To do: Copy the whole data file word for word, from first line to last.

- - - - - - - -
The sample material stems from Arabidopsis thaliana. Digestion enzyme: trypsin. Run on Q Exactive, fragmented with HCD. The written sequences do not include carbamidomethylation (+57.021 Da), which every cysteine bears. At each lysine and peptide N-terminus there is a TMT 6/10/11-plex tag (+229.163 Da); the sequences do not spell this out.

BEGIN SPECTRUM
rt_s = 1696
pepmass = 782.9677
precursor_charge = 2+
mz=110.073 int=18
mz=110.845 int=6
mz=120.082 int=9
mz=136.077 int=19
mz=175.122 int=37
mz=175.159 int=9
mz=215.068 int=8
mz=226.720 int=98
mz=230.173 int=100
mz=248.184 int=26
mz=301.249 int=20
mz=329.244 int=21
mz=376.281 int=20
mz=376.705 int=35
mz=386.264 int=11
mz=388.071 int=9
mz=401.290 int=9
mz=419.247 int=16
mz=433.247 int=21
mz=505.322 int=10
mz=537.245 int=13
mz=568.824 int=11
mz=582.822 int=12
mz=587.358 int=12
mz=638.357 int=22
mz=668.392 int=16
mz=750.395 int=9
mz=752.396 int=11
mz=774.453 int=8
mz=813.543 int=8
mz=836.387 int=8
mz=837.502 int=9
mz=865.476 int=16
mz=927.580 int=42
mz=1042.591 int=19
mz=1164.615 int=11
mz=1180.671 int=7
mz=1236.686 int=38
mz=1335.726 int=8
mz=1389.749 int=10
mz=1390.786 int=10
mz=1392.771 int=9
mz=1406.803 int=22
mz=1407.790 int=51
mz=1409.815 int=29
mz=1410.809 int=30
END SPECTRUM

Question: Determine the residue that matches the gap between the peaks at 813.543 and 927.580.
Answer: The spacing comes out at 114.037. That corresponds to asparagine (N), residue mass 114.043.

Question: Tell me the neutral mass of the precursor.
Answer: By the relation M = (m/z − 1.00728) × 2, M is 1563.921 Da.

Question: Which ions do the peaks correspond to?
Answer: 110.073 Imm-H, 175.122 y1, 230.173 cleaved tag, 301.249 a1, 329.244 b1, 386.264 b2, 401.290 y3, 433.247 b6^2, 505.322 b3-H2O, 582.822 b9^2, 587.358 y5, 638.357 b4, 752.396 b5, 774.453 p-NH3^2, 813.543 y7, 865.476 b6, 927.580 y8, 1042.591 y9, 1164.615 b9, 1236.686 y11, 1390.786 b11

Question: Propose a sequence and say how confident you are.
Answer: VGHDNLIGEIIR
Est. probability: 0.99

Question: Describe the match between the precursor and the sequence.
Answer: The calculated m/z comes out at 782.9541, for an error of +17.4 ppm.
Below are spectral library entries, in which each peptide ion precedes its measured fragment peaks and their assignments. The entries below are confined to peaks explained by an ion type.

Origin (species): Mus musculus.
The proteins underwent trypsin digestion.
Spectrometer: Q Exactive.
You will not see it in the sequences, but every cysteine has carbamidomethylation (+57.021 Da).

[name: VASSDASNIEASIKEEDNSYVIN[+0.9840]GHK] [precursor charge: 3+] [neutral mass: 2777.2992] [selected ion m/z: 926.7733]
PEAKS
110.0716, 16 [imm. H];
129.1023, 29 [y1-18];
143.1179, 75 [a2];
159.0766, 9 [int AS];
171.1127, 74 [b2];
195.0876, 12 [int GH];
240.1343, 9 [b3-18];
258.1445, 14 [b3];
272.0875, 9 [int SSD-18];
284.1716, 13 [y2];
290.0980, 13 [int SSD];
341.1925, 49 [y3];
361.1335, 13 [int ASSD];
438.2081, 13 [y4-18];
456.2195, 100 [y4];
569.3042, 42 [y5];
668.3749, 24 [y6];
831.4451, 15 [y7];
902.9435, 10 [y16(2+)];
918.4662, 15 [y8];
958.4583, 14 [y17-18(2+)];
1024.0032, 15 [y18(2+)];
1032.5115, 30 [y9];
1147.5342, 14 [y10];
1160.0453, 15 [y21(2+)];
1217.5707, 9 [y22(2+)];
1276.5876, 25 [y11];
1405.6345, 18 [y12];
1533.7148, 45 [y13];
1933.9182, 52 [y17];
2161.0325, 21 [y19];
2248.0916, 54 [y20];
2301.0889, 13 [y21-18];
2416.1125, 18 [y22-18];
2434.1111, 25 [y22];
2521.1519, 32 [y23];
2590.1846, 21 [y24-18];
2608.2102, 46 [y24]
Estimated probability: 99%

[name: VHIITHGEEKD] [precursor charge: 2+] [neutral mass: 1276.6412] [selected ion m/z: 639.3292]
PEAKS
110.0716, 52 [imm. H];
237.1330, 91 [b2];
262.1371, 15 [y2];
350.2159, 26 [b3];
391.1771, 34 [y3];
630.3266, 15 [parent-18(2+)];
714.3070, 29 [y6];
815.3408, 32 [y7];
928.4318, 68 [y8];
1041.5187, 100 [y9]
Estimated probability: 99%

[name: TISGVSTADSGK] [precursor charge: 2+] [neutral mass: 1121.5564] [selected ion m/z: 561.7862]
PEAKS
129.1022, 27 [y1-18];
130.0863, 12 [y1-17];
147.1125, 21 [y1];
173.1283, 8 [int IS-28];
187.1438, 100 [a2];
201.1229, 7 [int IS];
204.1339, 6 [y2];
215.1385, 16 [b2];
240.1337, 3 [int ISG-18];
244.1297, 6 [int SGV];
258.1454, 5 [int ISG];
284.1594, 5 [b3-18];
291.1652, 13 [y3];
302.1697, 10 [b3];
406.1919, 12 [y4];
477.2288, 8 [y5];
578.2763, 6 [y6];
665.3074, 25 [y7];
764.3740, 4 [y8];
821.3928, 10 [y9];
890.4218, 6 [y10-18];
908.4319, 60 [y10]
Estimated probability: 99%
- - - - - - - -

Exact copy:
The sample material stems from Arabidopsis thaliana. Digestion enzyme: trypsin. Run on Q Exactive, fragmented with HCD. The written sequences do not include carbamidomethylation (+57.021 Da), which every cysteine bears. At each lysine and peptide N-terminus there is a TMT 6/10/11-plex tag (+229.163 Da); the sequences do not spell this out.

BEGIN SPECTRUM
rt_s = 1696
pepmass = 782.9677
precursor_charge = 2+
mz=110.073 int=18
mz=110.845 int=6
mz=120.082 int=9
mz=136.077 int=19
mz=175.122 int=37
mz=175.159 int=9
mz=215.068 int=8
mz=226.720 int=98
mz=230.173 int=100
mz=248.184 int=26
mz=301.249 int=20
mz=329.244 int=21
mz=376.281 int=20
mz=376.705 int=35
mz=386.264 int=11
mz=388.071 int=9
mz=401.290 int=9
mz=419.247 int=16
mz=433.247 int=21
mz=505.322 int=10
mz=537.245 int=13
mz=568.824 int=11
mz=582.822 int=12
mz=587.358 int=12
mz=638.357 int=22
mz=668.392 int=16
mz=750.395 int=9
mz=752.396 int=11
mz=774.453 int=8
mz=813.543 int=8
mz=836.387 int=8
mz=837.502 int=9
mz=865.476 int=16
mz=927.580 int=42
mz=1042.591 int=19
mz=1164.615 int=11
mz=1180.671 int=7
mz=1236.686 int=38
mz=1335.726 int=8
mz=1389.749 int=10
mz=1390.786 int=10
mz=1392.771 int=9
mz=1406.803 int=22
mz=1407.790 int=51
mz=1409.815 int=29
mz=1410.809 int=30
END SPECTRUM

Question: Determine the residue that matches the gap between the peaks at 813.543 and 927.580.
Answer: The spacing comes out at 114.037. That corresponds to asparagine (N), residue mass 114.043.

Question: Tell me the neutral mass of the precursor.
Answer: By the relation M = (m/z − 1.00728) × 2, M is 1563.921 Da.

Question: Which ions do the peaks correspond to?
Answer: 110.073 Imm-H, 175.122 y1, 230.173 cleaved tag, 301.249 a1, 329.244 b1, 386.264 b2, 401.290 y3, 433.247 b6^2, 505.322 b3-H2O, 582.822 b9^2, 587.358 y5, 638.357 b4, 752.396 b5, 774.453 p-NH3^2, 813.543 y7, 865.476 b6, 927.580 y8, 1042.591 y9, 1164.615 b9, 1236.686 y11, 1390.786 b11

Question: Propose a sequence and say how confident you are.
Answer: VGHDNLIGEIIR
Est. probability: 0.99

Question: Describe the match between the precursor and the sequence.
Answer: The calculated m/z comes out at 782.9541, for an error of +17.4 ppm.
Below are spectral library entries, in which each peptide ion precedes its measured fragment peaks and their assignments. The entries below are confined to peaks explained by an ion type.

Origin (species): Mus musculus.
The proteins underwent trypsin digestion.
Spectrometer: Q Exactive.
You will not see it in the sequences, but every cysteine has carbamidomethylation (+57.021 Da).

[name: VASSDASNIEASIKEEDNSYVIN[+0.9840]GHK] [precursor charge: 3+] [neutral mass: 2777.2992] [selected ion m/z: 926.7733]
PEAKS
110.0716, 16 [imm. H];
129.1023, 29 [y1-18];
143.1179, 75 [a2];
159.0766, 9 [int AS];
171.1127, 74 [b2];
195.0876, 12 [int GH];
240.1343, 9 [b3-18];
258.1445, 14 [b3];
272.0875, 9 [int SSD-18];
284.1716, 13 [y2];
290.0980, 13 [int SSD];
341.1925, 49 [y3];
361.1335, 13 [int ASSD];
438.2081, 13 [y4-18];
456.2195, 100 [y4];
569.3042, 42 [y5];
668.3749, 24 [y6];
831.4451, 15 [y7];
902.9435, 10 [y16(2+)];
918.4662, 15 [y8];
958.4583, 14 [y17-18(2+)];
1024.0032, 15 [y18(2+)];
1032.5115, 30 [y9];
1147.5342, 14 [y10];
1160.0453, 15 [y21(2+)];
1217.5707, 9 [y22(2+)];
1276.5876, 25 [y11];
1405.6345, 18 [y12];
1533.7148, 45 [y13];
1933.9182, 52 [y17];
2161.0325, 21 [y19];
2248.0916, 54 [y20];
2301.0889, 13 [y21-18];
2416.1125, 18 [y22-18];
2434.1111, 25 [y22];
2521.1519, 32 [y23];
2590.1846, 21 [y24-18];
2608.2102, 46 [y24]
Estimated probability: 99%

[name: VHIITHGEEKD] [precursor charge: 2+] [neutral mass: 1276.6412] [selected ion m/z: 639.3292]
PEAKS
110.0716, 52 [imm. H];
237.1330, 91 [b2];
262.1371, 15 [y2];
350.2159, 26 [b3];
391.1771, 34 [y3];
630.3266, 15 [parent-18(2+)];
714.3070, 29 [y6];
815.3408, 32 [y7];
928.4318, 68 [y8];
1041.5187, 100 [y9]
Estimated probability: 99%

[name: TISGVSTADSGK] [precursor charge: 2+] [neutral mass: 1121.5564] [selected ion m/z: 561.7862]
PEAKS
129.1022, 27 [y1-18];
130.0863, 12 [y1-17];
147.1125, 21 [y1];
173.1283, 8 [int IS-28];
187.1438, 100 [a2];
201.1229, 7 [int IS];
204.1339, 6 [y2];
215.1385, 16 [b2];
240.1337, 3 [int ISG-18];
244.1297, 6 [int SGV];
258.1454, 5 [int ISG];
284.1594, 5 [b3-18];
291.1652, 13 [y3];
302.1697, 10 [b3];
406.1919, 12 [y4];
477.2288, 8 [y5];
578.2763, 6 [y6];
665.3074, 25 [y7];
764.3740, 4 [y8];
821.3928, 10 [y9];
890.4218, 6 [y10-18];
908.4319, 60 [y10]
Estimated probability: 99%